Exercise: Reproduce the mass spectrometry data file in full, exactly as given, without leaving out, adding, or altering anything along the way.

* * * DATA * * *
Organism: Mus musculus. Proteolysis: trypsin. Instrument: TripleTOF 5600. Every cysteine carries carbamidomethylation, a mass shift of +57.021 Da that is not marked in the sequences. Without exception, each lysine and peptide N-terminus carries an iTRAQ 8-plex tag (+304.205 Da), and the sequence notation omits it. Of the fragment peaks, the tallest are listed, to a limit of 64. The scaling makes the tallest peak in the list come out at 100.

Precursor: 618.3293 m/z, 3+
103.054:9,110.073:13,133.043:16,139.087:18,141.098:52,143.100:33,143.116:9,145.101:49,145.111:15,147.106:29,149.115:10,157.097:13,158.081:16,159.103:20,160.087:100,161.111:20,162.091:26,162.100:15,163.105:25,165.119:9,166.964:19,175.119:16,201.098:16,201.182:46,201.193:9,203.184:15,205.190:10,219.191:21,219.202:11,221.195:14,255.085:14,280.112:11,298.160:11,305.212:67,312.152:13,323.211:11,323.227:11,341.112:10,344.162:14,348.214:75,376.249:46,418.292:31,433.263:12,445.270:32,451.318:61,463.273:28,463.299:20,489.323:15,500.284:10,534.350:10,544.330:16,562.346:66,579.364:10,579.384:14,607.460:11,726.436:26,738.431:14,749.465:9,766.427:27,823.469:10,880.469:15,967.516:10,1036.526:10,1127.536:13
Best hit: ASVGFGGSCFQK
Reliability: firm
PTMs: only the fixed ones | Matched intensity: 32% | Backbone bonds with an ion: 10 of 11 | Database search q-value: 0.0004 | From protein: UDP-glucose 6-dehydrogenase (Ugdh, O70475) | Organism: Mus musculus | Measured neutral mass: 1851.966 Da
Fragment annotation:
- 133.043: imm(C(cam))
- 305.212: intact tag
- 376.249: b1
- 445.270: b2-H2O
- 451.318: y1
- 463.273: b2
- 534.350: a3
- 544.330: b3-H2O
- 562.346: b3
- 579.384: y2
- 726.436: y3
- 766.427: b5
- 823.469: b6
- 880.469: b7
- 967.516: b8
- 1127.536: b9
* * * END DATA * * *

Organism: Mus musculus. Proteolysis: trypsin. Instrument: TripleTOF 5600. Every cysteine carries carbamidomethylation, a mass shift of +57.021 Da that is not marked in the sequences. Without exception, each lysine and peptide N-terminus carries an iTRAQ 8-plex tag (+304.205 Da), and the sequence notation omits it. Of the fragment peaks, the tallest are listed, to a limit of 64. The scaling makes the tallest peak in the list come out at 100.

Precursor: 618.3293 m/z, 3+
103.054:9,110.073:13,133.043:16,139.087:18,141.098:52,143.100:33,143.116:9,145.101:49,145.111:15,147.106:29,149.115:10,157.097:13,158.081:16,159.103:20,160.087:100,161.111:20,162.091:26,162.100:15,163.105:25,165.119:9,166.964:19,175.119:16,201.098:16,201.182:46,201.193:9,203.184:15,205.190:10,219.191:21,219.202:11,221.195:14,255.085:14,280.112:11,298.160:11,305.212:67,312.152:13,323.211:11,323.227:11,341.112:10,344.162:14,348.214:75,376.249:46,418.292:31,433.263:12,445.270:32,451.318:61,463.273:28,463.299:20,489.323:15,500.284:10,534.350:10,544.330:16,562.346:66,579.364:10,579.384:14,607.460:11,726.436:26,738.431:14,749.465:9,766.427:27,823.469:10,880.469:15,967.516:10,1036.526:10,1127.536:13
Best hit: ASVGFGGSCFQK
Reliability: firm
PTMs: only the fixed ones | Matched intensity: 32% | Backbone bonds with an ion: 10 of 11 | Database search q-value: 0.0004 | From protein: UDP-glucose 6-dehydrogenase (Ugdh, O70475) | Organism: Mus musculus | Measured neutral mass: 1851.966 Da
Fragment annotation:
- 133.043: imm(C(cam))
- 305.212: intact tag
- 376.249: b1
- 445.270: b2-H2O
- 451.318: y1
- 463.273: b2
- 534.350: a3
- 544.330: b3-H2O
- 562.346: b3
- 579.384: y2
- 726.436: y3
- 766.427: b5
- 823.469: b6
- 880.469: b7
- 967.516: b8
- 1127.536: b9